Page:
To cut to the chase: Ugly Girls is exactly as flawed as it is promising. It is, without question, a debut novel. But Hunter’s construction of her rural world is especially strong — convincingly, the novel is set in trailers, Circle K gas stations, Denny’s, etc. It’s obvious, too, that the pace and patterns of these rural lives are traced by a knowing hand. From the teenage language shared by Perry and Baby Girl to the job histories of the characters — Jim is a prison guard, for example — the details of the book form a coherent world, a kind of spell that rarely breaks.
The world traced by Hunter is appropriately spare — poverty is by definition spare, at least in certain ways — and, if you want, “bleak.” This fidelity to the bleakness of rural poverty is the novel’s strongest feature. Yet, unsurprisingly, it’s the aspect of the novel that critics are already denouncing. This has led to some of the more unintentionally hilarious pieces of critical writing seen this year. In Electric Literature, Drew Smith wriggles at “the fervor” with which Hunter seeks out this “bitterly unromantic” world:
Nothing is ever ghastly enough. Baby Girl’s brother can’t merely polish off an entire box of sugar-covered breakfast cereal or wail like a disturbed autistic first grader. His penis must wag from his open fly. He must forget to flush the toilet after defecating. It isn’t sufficient that the hare-lipped pedophile endures the incestuous semi-overtures of his whale-like mother. He must rub her disgusting feet with lotion.
There is a pose or attitude at work here that seeks to gentrify rural poverty. Where Smith says “defecating,” someone in Hunter’s book might say “shit” or “poop.” We’re supposed to believe that these features of rural life are grotesque, mediatized tropes pushed by a perverse imagination rather than units of truth about the lives of individuals who live without social services or who build new forms of social being that clash with cosmopolitan sensibility. I call bullshit.
A more sophisticated critique of Ugly Girls comes from Annalisa Quinn at NPR, who argues that Hunter’s book slides into “a cartoonish cavalcade of poverty and depravity.” Although this review wants to rescue the dignity of Hunter’s characters from their author’s pose of “sneering confrontation,” it actually fails to notice that the “bad TV” dialogue and “unrelenting misery” of Ugly Girls is a salient feature of rural life. (As if book critics and their friends somehow avoid mediated dialogue and depression and bad behavior.) I do however agree with Quinn that Ugly Girls is mired in adolescence; its emotional and social range rarely transcends that of its teenaged protagonists. This problem stems from Hunter’s approach. Namely, Hunter’s narration veers wildly, like a teenage driver, between “literary” observations” and brief, inexplicable explosions of idiom. (She seems not to have considered how the narration would work from the first stages of writing.) And Hunter’s declaration that she wanted to write a “fairy tale” is bizarre. The book doesn’t at all read like a fairy tale, especially considering that fairy tales often feign innocence in order bruise it. Ugly Girls does the opposite; its characters feign maturity and worldliness in a televisual world.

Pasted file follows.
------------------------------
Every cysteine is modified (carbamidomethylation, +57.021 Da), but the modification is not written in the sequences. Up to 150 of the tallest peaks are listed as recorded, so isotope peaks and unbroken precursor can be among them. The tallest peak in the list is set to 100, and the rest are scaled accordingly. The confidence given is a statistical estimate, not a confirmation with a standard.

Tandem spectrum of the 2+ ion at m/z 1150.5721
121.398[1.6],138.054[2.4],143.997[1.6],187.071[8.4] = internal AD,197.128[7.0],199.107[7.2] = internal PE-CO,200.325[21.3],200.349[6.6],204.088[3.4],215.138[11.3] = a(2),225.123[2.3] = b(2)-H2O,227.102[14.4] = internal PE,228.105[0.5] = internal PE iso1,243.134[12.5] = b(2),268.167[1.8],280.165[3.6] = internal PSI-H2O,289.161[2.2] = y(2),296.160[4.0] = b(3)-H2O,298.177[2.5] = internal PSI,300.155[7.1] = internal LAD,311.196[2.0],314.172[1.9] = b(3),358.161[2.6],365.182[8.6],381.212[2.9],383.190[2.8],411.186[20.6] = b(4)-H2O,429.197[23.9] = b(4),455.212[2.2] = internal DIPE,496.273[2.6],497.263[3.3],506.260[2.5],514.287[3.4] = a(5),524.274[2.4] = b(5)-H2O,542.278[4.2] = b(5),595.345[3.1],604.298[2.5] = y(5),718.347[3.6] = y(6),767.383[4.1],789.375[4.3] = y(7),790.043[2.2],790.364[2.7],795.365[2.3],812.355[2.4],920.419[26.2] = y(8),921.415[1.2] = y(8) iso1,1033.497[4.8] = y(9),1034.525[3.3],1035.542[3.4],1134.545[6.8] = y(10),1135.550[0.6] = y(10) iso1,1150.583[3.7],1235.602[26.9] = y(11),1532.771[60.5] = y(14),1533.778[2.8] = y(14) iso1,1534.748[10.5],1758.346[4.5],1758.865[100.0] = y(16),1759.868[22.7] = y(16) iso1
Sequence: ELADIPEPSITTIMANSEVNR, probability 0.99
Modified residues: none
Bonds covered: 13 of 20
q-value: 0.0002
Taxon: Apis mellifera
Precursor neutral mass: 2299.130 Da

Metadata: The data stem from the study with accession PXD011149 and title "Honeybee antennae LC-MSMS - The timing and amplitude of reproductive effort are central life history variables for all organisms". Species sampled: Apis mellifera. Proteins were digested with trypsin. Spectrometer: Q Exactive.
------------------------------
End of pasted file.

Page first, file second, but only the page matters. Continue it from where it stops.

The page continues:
But the problem is that rural America has absorbed its own representation on television. The media version of rural life is a crucial part of its identity. So it’s unrealistic and foolhardy — not to mention uniquely cosmopolitan — to yearn for a social realist epic about poor, rural life. Any book that takes this subject seriously will have to negotiate its mediatization. There has to be a way of writing fiction about rural poverty that deals with its spectacularization at the hands of media executives and cosmopolitan indifference.
Earlier this year, I heard a respected literary editor, one known for his empathy toward the poor, tell a crowd of well-off readers that he wishes we had more novels about the rural poor. “Only,” he said, “why do these novels always have to be set in trailer parks?” The remark revealed a great deal about our literary culture. If America does not know itself, literary culture is not exempt from this ignorance.
Ugly Girls might be imperfect, but it is brave. It might be spectacular, but it’s not, on the whole, untrue. It might be flawed, but, then again, it might contain more truth than we’re ready to acknowledge.